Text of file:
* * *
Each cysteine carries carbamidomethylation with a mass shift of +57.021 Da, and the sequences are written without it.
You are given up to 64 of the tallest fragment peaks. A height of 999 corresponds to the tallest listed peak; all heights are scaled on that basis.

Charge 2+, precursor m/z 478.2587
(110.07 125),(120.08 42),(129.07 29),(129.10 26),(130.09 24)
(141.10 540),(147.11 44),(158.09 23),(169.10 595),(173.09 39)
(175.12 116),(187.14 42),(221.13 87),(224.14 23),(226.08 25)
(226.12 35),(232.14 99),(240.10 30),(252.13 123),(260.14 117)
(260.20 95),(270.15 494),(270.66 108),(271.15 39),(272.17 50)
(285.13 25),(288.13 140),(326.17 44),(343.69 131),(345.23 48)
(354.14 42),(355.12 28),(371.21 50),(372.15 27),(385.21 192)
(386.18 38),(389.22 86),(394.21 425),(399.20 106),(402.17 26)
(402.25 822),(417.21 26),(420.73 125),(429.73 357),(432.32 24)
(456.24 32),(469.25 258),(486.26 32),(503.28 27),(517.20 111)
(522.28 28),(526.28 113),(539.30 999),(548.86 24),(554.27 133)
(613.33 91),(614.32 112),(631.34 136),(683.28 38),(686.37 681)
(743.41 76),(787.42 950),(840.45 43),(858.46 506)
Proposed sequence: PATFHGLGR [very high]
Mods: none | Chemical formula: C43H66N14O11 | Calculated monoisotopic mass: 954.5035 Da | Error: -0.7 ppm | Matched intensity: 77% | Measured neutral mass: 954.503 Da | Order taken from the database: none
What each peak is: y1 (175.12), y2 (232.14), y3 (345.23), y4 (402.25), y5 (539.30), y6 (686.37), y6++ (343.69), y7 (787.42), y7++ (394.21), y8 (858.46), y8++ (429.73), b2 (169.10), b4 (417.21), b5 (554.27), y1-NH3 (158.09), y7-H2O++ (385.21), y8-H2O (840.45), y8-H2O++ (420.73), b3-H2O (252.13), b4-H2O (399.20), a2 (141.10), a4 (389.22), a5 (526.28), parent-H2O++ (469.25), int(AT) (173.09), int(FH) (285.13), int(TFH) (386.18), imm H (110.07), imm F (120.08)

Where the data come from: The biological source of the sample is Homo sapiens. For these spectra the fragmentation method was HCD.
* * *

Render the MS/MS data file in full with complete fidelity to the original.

Each cysteine carries carbamidomethylation with a mass shift of +57.021 Da, and the sequences are written without it.
You are given up to 64 of the tallest fragment peaks. A height of 999 corresponds to the tallest listed peak; all heights are scaled on that basis.

Charge 2+, precursor m/z 478.2587
(110.07 125),(120.08 42),(129.07 29),(129.10 26),(130.09 24)
(141.10 540),(147.11 44),(158.09 23),(169.10 595),(173.09 39)
(175.12 116),(187.14 42),(221.13 87),(224.14 23),(226.08 25)
(226.12 35),(232.14 99),(240.10 30),(252.13 123),(260.14 117)
(260.20 95),(270.15 494),(270.66 108),(271.15 39),(272.17 50)
(285.13 25),(288.13 140),(326.17 44),(343.69 131),(345.23 48)
(354.14 42),(355.12 28),(371.21 50),(372.15 27),(385.21 192)
(386.18 38),(389.22 86),(394.21 425),(399.20 106),(402.17 26)
(402.25 822),(417.21 26),(420.73 125),(429.73 357),(432.32 24)
(456.24 32),(469.25 258),(486.26 32),(503.28 27),(517.20 111)
(522.28 28),(526.28 113),(539.30 999),(548.86 24),(554.27 133)
(613.33 91),(614.32 112),(631.34 136),(683.28 38),(686.37 681)
(743.41 76),(787.42 950),(840.45 43),(858.46 506)
Proposed sequence: PATFHGLGR [very high]
Mods: none | Chemical formula: C43H66N14O11 | Calculated monoisotopic mass: 954.5035 Da | Error: -0.7 ppm | Matched intensity: 77% | Measured neutral mass: 954.503 Da | Order taken from the database: none
What each peak is: y1 (175.12), y2 (232.14), y3 (345.23), y4 (402.25), y5 (539.30), y6 (686.37), y6++ (343.69), y7 (787.42), y7++ (394.21), y8 (858.46), y8++ (429.73), b2 (169.10), b4 (417.21), b5 (554.27), y1-NH3 (158.09), y7-H2O++ (385.21), y8-H2O (840.45), y8-H2O++ (420.73), b3-H2O (252.13), b4-H2O (399.20), a2 (141.10), a4 (389.22), a5 (526.28), parent-H2O++ (469.25), int(AT) (173.09), int(FH) (285.13), int(TFH) (386.18), imm H (110.07), imm F (120.08)

Where the data come from: The biological source of the sample is Homo sapiens. For these spectra the fragmentation method was HCD.